27 Aug Clifford Koch Memorial Community Fund
Clifford Koch was born August 26, 1899 and 80 years later, Clifford passed from this life to the next on August 28th, 1979. In his 80 years on earth, he lived the life of an ordinary man, a simple life. Yet, in his unassuming way, he created his legacy, He never sought thanks; he never sought recognition; he never sought accolades. He only wanted to leave the world a better place.
Throughout his life, he worked many jobs, often two or three at the same time. Those he cherished the most involved farming and children. He was once a school “hack” driver while he farmed and worked at Armor Creamery. Later, he fulfilled his dream of becoming a teacher. He began teaching before one needed a college education to do so. Knowing the importance of education, he graduated from Manchester College with his bachelor’s degree in elementary education at the age of 62 (while teaching and coaching and farming).
He loved sports, any kind of sports, but especially basketball and baseball. While teaching 5th and 6th grades, he also coached junior high basketball. He was a founding member of the Rochester Junior Girls Softball League also serving as a coach for the Bradway Bombers. Later, he also coached Zimmerman’s Zephyrs in the Rochester Senior Girls Softball League (once catching a line drive to his eye while standing at third base). His priority as a coach was to teach the basics and to allow kids to have fun. Winning was a bonus, but it did not take precedence over having a good time and learning something along the way…always the teacher.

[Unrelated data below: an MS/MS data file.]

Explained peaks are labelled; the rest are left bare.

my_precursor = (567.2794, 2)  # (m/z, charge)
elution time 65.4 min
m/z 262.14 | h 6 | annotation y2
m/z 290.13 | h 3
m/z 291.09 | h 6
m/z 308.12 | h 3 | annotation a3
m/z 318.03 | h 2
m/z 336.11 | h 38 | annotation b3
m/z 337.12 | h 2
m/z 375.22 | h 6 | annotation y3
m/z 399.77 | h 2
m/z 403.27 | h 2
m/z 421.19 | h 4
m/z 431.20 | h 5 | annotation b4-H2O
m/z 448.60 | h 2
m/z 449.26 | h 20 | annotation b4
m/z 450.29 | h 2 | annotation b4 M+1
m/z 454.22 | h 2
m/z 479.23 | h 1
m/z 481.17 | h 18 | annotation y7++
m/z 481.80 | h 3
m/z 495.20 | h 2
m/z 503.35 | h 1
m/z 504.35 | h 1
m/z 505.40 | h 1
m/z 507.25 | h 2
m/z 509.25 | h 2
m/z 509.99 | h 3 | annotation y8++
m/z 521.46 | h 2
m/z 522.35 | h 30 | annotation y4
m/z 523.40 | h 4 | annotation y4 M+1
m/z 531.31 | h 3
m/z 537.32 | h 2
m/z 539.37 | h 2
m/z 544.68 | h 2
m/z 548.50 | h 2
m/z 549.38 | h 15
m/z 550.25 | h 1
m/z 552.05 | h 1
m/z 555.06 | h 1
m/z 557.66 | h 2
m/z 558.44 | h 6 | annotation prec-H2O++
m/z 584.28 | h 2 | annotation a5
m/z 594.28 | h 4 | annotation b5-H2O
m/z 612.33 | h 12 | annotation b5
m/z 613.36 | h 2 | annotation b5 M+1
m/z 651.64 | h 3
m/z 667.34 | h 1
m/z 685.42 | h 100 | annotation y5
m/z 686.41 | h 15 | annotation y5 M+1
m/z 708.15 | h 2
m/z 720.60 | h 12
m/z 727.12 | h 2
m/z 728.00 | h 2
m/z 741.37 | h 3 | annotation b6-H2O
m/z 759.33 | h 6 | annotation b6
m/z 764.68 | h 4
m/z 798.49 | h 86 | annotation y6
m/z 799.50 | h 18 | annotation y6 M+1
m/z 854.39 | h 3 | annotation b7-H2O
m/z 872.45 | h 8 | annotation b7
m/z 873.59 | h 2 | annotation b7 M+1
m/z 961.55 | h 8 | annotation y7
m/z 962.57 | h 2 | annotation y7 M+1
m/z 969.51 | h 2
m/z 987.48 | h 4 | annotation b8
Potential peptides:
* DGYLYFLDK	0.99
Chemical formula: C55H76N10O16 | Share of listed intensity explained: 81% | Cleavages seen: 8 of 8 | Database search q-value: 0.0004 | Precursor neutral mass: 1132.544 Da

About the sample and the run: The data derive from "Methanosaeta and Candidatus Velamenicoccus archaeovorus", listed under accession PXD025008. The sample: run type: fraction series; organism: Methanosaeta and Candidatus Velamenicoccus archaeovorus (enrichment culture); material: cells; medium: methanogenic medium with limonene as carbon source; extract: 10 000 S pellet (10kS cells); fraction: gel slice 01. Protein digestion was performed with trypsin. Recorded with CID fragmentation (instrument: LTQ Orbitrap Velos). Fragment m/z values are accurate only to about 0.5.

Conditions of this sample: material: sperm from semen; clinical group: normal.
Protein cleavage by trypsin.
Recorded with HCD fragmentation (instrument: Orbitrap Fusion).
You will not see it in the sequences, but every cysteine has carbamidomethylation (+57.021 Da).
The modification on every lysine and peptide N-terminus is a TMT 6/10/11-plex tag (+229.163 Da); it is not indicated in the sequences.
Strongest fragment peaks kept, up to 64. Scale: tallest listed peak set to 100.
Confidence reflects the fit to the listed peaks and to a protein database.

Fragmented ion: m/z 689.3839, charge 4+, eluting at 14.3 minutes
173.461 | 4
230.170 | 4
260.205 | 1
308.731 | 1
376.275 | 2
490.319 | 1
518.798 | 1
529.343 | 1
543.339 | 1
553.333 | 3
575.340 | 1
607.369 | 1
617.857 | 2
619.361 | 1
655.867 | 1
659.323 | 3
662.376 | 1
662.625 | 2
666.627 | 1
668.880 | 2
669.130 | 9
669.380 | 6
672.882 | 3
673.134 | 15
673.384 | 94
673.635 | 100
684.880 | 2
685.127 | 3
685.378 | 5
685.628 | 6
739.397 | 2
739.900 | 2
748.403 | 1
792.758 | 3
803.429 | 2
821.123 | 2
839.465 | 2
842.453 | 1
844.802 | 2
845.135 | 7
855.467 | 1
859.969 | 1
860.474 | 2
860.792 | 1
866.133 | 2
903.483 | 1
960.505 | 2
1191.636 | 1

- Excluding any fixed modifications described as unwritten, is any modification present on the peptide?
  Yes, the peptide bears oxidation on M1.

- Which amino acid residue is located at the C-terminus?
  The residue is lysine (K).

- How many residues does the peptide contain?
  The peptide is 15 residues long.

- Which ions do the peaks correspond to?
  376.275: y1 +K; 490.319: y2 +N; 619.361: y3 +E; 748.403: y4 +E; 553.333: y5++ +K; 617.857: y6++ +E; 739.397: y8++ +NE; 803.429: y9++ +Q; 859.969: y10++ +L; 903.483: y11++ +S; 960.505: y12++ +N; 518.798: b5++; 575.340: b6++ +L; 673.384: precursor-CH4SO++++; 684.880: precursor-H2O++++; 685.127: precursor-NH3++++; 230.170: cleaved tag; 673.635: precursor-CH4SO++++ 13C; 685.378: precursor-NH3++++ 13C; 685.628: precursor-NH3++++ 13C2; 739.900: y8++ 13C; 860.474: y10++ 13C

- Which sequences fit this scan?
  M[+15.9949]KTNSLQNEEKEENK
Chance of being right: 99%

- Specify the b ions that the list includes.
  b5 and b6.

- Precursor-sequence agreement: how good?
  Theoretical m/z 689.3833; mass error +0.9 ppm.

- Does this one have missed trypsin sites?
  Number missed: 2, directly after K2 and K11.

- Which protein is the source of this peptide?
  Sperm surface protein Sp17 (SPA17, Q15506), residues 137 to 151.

He was also a supporter of 4-H and enjoyed seeing young people accomplish their goals in the beef arena as well as with other projects. He could always be found at the beef barn and was a fixture at the beef shows and sales. As usual, his advice was, “Do your best.”
While not a wealthy man, he is remembered fondly for freely giving his time to things he found important, especially nurturing and helping to develop the minds and character of young people in the community.
Clifford Koch left his mark in the hearts of those with whom he worked or coached or supported. His support never wavered as he backed local athletes involved in summer sports or in interscholastic games. His presence at the fair encouraged not only his own children, but others as well—a shy smile, a wave, a nod, and an everlasting memory of one who modestly cheered for kids. For those who knew him, his legacy of perseverance, hard work, education, kindness, and concern for youth and community will be long remembered.